Exploring the future of the open source ecosystem in light of the Red Hat acquisition

Exploring the future of the open source ecosystem in light of the Red Hat acquisition
Bart Copeland is the CEO and President of ActiveState, the open source languages company that provides enterprise-level programming language distributions backed with cross-platform consistency, commercial technical support, security reviews, license reviews, and indemnification. Bart holds a Master’s of Business Administration in technology management from the University of Phoenix and a mechanical engineering degree from the University of British Columbia.

IBM’s recent acquisition of Red Hat for $34 billion was a surprise to many in the open source community while also a cause for concern within, and for, the open source ecosystem.

Bob Young and Marc Ewing created a defining moment when they founded Red Hat 25 years ago. They helped fuel not only what has become the norm for development and open source but also the widespread adoption of open source by companies. Not surprisingly, Red Hat became synonymous with both the Linux operating system (OS) and open source for enterprise.

An open history

Open source is the foundation of Red Hat, which is a key player in that ecosystem. The company has done a phenomenal job with Red Hat Linux (RHEL) and has achieved success around a host of other open source projects spanning middleware, cloud, virtualization, containers and applications.

Red Hat has also embraced Kubernetes and shown its ability to be nimble in its open source solutions within the changing cloud and microservices models.

A closed beginning

IBM is the polar opposite, a long-standing international organization with its roots in closed source.  IBM has evolved to be a large proponent of open source and has backed numerous open source projects over the years and is instrumental today in many key open source projects. However, IBM has become less of a tech leader in the last decade and has been struggling in the last few years in light of the FANG (Facebook, Amazon, Netflix, Google) generation.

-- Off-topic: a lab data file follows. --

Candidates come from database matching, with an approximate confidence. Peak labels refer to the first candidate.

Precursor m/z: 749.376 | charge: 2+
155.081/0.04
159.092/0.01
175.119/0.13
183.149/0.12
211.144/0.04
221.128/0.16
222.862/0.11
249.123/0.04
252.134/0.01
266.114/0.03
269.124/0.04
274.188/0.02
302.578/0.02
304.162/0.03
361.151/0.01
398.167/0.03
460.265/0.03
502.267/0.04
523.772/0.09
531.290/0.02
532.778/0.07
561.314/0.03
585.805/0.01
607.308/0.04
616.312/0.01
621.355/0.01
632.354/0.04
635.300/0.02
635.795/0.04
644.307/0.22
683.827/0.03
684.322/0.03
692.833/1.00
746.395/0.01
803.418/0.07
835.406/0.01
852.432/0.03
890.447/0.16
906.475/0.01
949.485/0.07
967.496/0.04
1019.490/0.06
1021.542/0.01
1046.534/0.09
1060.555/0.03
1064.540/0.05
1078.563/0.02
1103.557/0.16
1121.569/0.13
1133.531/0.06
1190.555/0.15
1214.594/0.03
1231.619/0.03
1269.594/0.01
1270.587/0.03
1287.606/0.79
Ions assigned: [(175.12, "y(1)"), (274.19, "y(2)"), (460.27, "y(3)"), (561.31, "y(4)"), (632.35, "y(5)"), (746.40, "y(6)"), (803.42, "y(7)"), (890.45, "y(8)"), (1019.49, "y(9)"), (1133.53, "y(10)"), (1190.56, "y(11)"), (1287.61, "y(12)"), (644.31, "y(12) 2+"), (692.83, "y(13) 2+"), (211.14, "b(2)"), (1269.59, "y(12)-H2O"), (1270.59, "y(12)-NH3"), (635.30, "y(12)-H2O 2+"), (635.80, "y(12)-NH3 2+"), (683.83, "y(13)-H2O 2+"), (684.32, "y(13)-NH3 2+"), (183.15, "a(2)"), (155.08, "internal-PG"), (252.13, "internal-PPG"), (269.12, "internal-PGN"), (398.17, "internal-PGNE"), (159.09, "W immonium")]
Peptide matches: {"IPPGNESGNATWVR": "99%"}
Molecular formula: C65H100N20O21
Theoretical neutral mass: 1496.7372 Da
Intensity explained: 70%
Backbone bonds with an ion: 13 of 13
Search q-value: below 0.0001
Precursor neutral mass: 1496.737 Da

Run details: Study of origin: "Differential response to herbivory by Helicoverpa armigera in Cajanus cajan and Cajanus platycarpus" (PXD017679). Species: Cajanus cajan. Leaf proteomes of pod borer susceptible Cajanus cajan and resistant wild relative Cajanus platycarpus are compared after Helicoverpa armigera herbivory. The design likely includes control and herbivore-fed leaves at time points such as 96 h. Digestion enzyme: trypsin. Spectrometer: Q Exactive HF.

That’s not true for all the older tech giants, though. Microsoft has managed to stay relevant, pushing hard on its Azure cloud play and being developer and open source-friendly, as is most recently evidenced by the GitHub acquisition. In fact, Microsoft is now worth more than each Google and Amazon (based on current stock prices). It looks like IBM is trying to follow in Microsoft’s footsteps and stay relevant given its downward trend over the last six years.

How this affects open source

So, why is Red Hat’s acquisition a cause for concern? It may hinder Red Hat’s continued innovation momentum and it’s a hit to the open source ecosystem. There is something to be said for different companies in the open source ecosystem versus the oligopoly we’re starting to see emerge.

It’s been communicated that Red Hat will be an independent business unit. Red Hat CEO and President Jim Whitehurst will be reporting directly to IBM’s CEO, Ginni Rometty. That said, I find it hard to believe that there won’t be a strong IBM influence that will impact Red Hat’s continued innovation adversely.

Fuzzy maths

In terms of the financials, the math doesn’t seem to add up. IBM made the acquisition price on a 10 to 11x factor of Red Hat’s trailing twelve months revenue. This is a good but not great multiplier for such a strategic acquisition. Red Hat was bought at approximately a $14 per share premium over its highest share price reached in June of this year, approximately $176.

But the tech stock market has been off and the market, in general, is down. Before the announcement in late October, Red Hat closed at $117 per share. It’s odd that the Red Hat board would sell at this price, given it’s a bear vs. bull market. What does Red Hat’s board know that we don’t know about selling in a down stock market?

Lastly, Red Hat’s revenue is about $3 billion per year but IBM’s revenue is $75–80 billion per year. Red Hat’s revenue is not going to make a material difference to IBM’s top line in the short term (nor are Red Hat’s earnings going to make a material difference to IBM’s bottom line). Therefore, as Ginni has reported, there are some very strong strategic synergies by integrating Red Hat into IBM to reverse the downward trend of its revenue and justify the $34 billion price tag. I am sceptical at this point that these synergies will be realized. Time will tell.

The road ahead

A key open source leader will be consolidated under IBM but open source is here to stay, even if this acquisition seems odd and has created many uncertainties within the market. There is still a lot of opportunity for other open source players to be quicker and drive greater innovation. I don’t believe the innovation we need within the open source landscape will occur at IBM or even at Cisco, Amazon, Google and Microsoft. This means it will allow smaller companies to use the open source ecosystem and benefit users and customers with transformative innovations.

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